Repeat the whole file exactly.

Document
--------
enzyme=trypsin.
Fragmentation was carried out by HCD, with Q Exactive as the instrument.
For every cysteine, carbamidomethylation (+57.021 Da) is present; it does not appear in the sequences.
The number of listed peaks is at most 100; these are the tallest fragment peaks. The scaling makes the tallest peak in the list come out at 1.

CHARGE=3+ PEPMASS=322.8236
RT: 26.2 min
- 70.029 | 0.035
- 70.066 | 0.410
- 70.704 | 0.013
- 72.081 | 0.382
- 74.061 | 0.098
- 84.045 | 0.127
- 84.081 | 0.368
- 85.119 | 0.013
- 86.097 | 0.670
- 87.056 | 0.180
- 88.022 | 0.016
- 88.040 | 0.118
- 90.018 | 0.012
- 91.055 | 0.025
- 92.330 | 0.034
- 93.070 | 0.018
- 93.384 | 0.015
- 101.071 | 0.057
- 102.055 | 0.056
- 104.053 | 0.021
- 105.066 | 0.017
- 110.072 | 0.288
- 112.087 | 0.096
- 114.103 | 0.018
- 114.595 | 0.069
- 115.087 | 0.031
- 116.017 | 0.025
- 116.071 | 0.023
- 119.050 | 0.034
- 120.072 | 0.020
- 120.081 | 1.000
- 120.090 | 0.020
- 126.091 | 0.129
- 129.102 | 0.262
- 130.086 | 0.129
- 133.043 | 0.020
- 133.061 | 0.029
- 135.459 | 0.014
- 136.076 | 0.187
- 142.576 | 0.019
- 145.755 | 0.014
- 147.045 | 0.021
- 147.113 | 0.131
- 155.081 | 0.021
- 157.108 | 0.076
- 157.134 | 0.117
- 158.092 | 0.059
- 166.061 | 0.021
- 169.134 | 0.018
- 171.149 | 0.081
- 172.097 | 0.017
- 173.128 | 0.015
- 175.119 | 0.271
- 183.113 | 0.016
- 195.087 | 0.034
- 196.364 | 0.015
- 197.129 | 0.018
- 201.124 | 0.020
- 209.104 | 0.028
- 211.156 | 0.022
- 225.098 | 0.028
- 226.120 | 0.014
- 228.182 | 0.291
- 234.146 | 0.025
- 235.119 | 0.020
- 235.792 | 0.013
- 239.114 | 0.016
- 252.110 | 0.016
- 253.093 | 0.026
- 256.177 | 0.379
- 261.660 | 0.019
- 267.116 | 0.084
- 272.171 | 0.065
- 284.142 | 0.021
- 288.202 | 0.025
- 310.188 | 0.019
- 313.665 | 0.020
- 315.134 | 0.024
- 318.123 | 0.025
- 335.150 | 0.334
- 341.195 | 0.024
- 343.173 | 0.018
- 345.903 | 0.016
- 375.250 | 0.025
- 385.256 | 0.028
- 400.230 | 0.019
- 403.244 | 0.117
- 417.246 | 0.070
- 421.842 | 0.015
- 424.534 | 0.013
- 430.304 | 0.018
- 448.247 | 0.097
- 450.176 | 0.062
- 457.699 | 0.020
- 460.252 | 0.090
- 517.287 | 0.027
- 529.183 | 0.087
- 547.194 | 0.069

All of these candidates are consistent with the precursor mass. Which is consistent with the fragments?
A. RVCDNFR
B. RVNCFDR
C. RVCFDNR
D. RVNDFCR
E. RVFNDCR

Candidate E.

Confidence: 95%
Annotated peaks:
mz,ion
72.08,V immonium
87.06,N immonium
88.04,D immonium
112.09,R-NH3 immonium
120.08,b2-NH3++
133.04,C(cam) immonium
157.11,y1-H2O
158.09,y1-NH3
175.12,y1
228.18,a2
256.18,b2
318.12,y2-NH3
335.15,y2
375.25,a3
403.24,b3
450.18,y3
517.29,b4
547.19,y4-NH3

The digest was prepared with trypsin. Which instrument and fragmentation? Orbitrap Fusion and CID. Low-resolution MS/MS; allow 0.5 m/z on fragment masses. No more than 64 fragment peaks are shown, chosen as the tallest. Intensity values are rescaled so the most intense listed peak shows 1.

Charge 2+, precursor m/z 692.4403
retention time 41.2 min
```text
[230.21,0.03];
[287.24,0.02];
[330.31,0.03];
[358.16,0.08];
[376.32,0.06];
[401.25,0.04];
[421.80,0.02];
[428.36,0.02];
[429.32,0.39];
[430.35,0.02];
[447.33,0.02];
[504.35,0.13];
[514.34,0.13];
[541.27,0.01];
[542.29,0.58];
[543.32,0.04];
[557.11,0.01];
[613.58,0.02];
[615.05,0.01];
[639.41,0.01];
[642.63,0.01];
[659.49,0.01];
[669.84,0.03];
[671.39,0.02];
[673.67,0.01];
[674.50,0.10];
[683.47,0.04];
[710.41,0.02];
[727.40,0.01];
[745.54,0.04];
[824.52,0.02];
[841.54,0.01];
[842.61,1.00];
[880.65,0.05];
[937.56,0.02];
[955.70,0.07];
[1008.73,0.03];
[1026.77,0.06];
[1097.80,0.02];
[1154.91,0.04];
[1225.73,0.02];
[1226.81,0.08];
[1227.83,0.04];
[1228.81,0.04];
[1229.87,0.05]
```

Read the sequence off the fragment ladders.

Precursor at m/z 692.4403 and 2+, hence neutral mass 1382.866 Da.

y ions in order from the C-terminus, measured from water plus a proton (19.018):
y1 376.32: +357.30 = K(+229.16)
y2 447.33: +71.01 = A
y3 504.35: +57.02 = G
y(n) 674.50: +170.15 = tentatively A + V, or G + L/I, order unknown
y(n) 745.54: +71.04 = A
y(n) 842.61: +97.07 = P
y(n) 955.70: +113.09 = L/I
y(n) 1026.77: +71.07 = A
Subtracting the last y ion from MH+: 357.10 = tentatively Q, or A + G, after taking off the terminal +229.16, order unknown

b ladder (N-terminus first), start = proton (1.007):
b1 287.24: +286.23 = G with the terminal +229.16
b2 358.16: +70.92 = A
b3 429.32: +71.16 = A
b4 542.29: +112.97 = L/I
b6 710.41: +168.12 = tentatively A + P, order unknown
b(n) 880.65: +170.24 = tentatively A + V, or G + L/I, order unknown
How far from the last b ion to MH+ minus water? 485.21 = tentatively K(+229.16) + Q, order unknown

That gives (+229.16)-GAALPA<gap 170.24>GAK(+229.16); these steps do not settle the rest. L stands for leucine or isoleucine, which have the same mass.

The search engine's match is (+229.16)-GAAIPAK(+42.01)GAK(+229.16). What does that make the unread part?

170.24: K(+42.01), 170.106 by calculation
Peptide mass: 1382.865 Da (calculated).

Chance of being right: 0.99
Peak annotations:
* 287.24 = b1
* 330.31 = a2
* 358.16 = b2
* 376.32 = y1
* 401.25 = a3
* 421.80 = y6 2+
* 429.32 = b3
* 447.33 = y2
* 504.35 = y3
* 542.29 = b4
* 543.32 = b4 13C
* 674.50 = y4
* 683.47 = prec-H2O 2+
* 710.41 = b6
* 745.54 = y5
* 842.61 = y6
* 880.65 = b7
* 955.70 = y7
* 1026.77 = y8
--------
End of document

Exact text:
enzyme=trypsin.
Fragmentation was carried out by HCD, with Q Exactive as the instrument.
For every cysteine, carbamidomethylation (+57.021 Da) is present; it does not appear in the sequences.
The number of listed peaks is at most 100; these are the tallest fragment peaks. The scaling makes the tallest peak in the list come out at 1.

CHARGE=3+ PEPMASS=322.8236
RT: 26.2 min
- 70.029 | 0.035
- 70.066 | 0.410
- 70.704 | 0.013
- 72.081 | 0.382
- 74.061 | 0.098
- 84.045 | 0.127
- 84.081 | 0.368
- 85.119 | 0.013
- 86.097 | 0.670
- 87.056 | 0.180
- 88.022 | 0.016
- 88.040 | 0.118
- 90.018 | 0.012
- 91.055 | 0.025
- 92.330 | 0.034
- 93.070 | 0.018
- 93.384 | 0.015
- 101.071 | 0.057
- 102.055 | 0.056
- 104.053 | 0.021
- 105.066 | 0.017
- 110.072 | 0.288
- 112.087 | 0.096
- 114.103 | 0.018
- 114.595 | 0.069
- 115.087 | 0.031
- 116.017 | 0.025
- 116.071 | 0.023
- 119.050 | 0.034
- 120.072 | 0.020
- 120.081 | 1.000
- 120.090 | 0.020
- 126.091 | 0.129
- 129.102 | 0.262
- 130.086 | 0.129
- 133.043 | 0.020
- 133.061 | 0.029
- 135.459 | 0.014
- 136.076 | 0.187
- 142.576 | 0.019
- 145.755 | 0.014
- 147.045 | 0.021
- 147.113 | 0.131
- 155.081 | 0.021
- 157.108 | 0.076
- 157.134 | 0.117
- 158.092 | 0.059
- 166.061 | 0.021
- 169.134 | 0.018
- 171.149 | 0.081
- 172.097 | 0.017
- 173.128 | 0.015
- 175.119 | 0.271
- 183.113 | 0.016
- 195.087 | 0.034
- 196.364 | 0.015
- 197.129 | 0.018
- 201.124 | 0.020
- 209.104 | 0.028
- 211.156 | 0.022
- 225.098 | 0.028
- 226.120 | 0.014
- 228.182 | 0.291
- 234.146 | 0.025
- 235.119 | 0.020
- 235.792 | 0.013
- 239.114 | 0.016
- 252.110 | 0.016
- 253.093 | 0.026
- 256.177 | 0.379
- 261.660 | 0.019
- 267.116 | 0.084
- 272.171 | 0.065
- 284.142 | 0.021
- 288.202 | 0.025
- 310.188 | 0.019
- 313.665 | 0.020
- 315.134 | 0.024
- 318.123 | 0.025
- 335.150 | 0.334
- 341.195 | 0.024
- 343.173 | 0.018
- 345.903 | 0.016
- 375.250 | 0.025
- 385.256 | 0.028
- 400.230 | 0.019
- 403.244 | 0.117
- 417.246 | 0.070
- 421.842 | 0.015
- 424.534 | 0.013
- 430.304 | 0.018
- 448.247 | 0.097
- 450.176 | 0.062
- 457.699 | 0.020
- 460.252 | 0.090
- 517.287 | 0.027
- 529.183 | 0.087
- 547.194 | 0.069

All of these candidates are consistent with the precursor mass. Which is consistent with the fragments?
A. RVCDNFR
B. RVNCFDR
C. RVCFDNR
D. RVNDFCR
E. RVFNDCR

Candidate E.

Confidence: 95%
Annotated peaks:
mz,ion
72.08,V immonium
87.06,N immonium
88.04,D immonium
112.09,R-NH3 immonium
120.08,b2-NH3++
133.04,C(cam) immonium
157.11,y1-H2O
158.09,y1-NH3
175.12,y1
228.18,a2
256.18,b2
318.12,y2-NH3
335.15,y2
375.25,a3
403.24,b3
450.18,y3
517.29,b4
547.19,y4-NH3

The digest was prepared with trypsin. Which instrument and fragmentation? Orbitrap Fusion and CID. Low-resolution MS/MS; allow 0.5 m/z on fragment masses. No more than 64 fragment peaks are shown, chosen as the tallest. Intensity values are rescaled so the most intense listed peak shows 1.

Charge 2+, precursor m/z 692.4403
retention time 41.2 min
```text
[230.21,0.03];
[287.24,0.02];
[330.31,0.03];
[358.16,0.08];
[376.32,0.06];
[401.25,0.04];
[421.80,0.02];
[428.36,0.02];
[429.32,0.39];
[430.35,0.02];
[447.33,0.02];
[504.35,0.13];
[514.34,0.13];
[541.27,0.01];
[542.29,0.58];
[543.32,0.04];
[557.11,0.01];
[613.58,0.02];
[615.05,0.01];
[639.41,0.01];
[642.63,0.01];
[659.49,0.01];
[669.84,0.03];
[671.39,0.02];
[673.67,0.01];
[674.50,0.10];
[683.47,0.04];
[710.41,0.02];
[727.40,0.01];
[745.54,0.04];
[824.52,0.02];
[841.54,0.01];
[842.61,1.00];
[880.65,0.05];
[937.56,0.02];
[955.70,0.07];
[1008.73,0.03];
[1026.77,0.06];
[1097.80,0.02];
[1154.91,0.04];
[1225.73,0.02];
[1226.81,0.08];
[1227.83,0.04];
[1228.81,0.04];
[1229.87,0.05]
```

Read the sequence off the fragment ladders.

Precursor at m/z 692.4403 and 2+, hence neutral mass 1382.866 Da.

y ions in order from the C-terminus, measured from water plus a proton (19.018):
y1 376.32: +357.30 = K(+229.16)
y2 447.33: +71.01 = A
y3 504.35: +57.02 = G
y(n) 674.50: +170.15 = tentatively A + V, or G + L/I, order unknown
y(n) 745.54: +71.04 = A
y(n) 842.61: +97.07 = P
y(n) 955.70: +113.09 = L/I
y(n) 1026.77: +71.07 = A
Subtracting the last y ion from MH+: 357.10 = tentatively Q, or A + G, after taking off the terminal +229.16, order unknown

b ladder (N-terminus first), start = proton (1.007):
b1 287.24: +286.23 = G with the terminal +229.16
b2 358.16: +70.92 = A
b3 429.32: +71.16 = A
b4 542.29: +112.97 = L/I
b6 710.41: +168.12 = tentatively A + P, order unknown
b(n) 880.65: +170.24 = tentatively A + V, or G + L/I, order unknown
How far from the last b ion to MH+ minus water? 485.21 = tentatively K(+229.16) + Q, order unknown

That gives (+229.16)-GAALPA<gap 170.24>GAK(+229.16); these steps do not settle the rest. L stands for leucine or isoleucine, which have the same mass.

The search engine's match is (+229.16)-GAAIPAK(+42.01)GAK(+229.16). What does that make the unread part?

170.24: K(+42.01), 170.106 by calculation
Peptide mass: 1382.865 Da (calculated).

Chance of being right: 0.99
Peak annotations:
* 287.24 = b1
* 330.31 = a2
* 358.16 = b2
* 376.32 = y1
* 401.25 = a3
* 421.80 = y6 2+
* 429.32 = b3
* 447.33 = y2
* 504.35 = y3
* 542.29 = b4
* 543.32 = b4 13C
* 674.50 = y4
* 683.47 = prec-H2O 2+
* 710.41 = b6
* 745.54 = y5
* 842.61 = y6
* 880.65 = b7
* 955.70 = y7
* 1026.77 = y8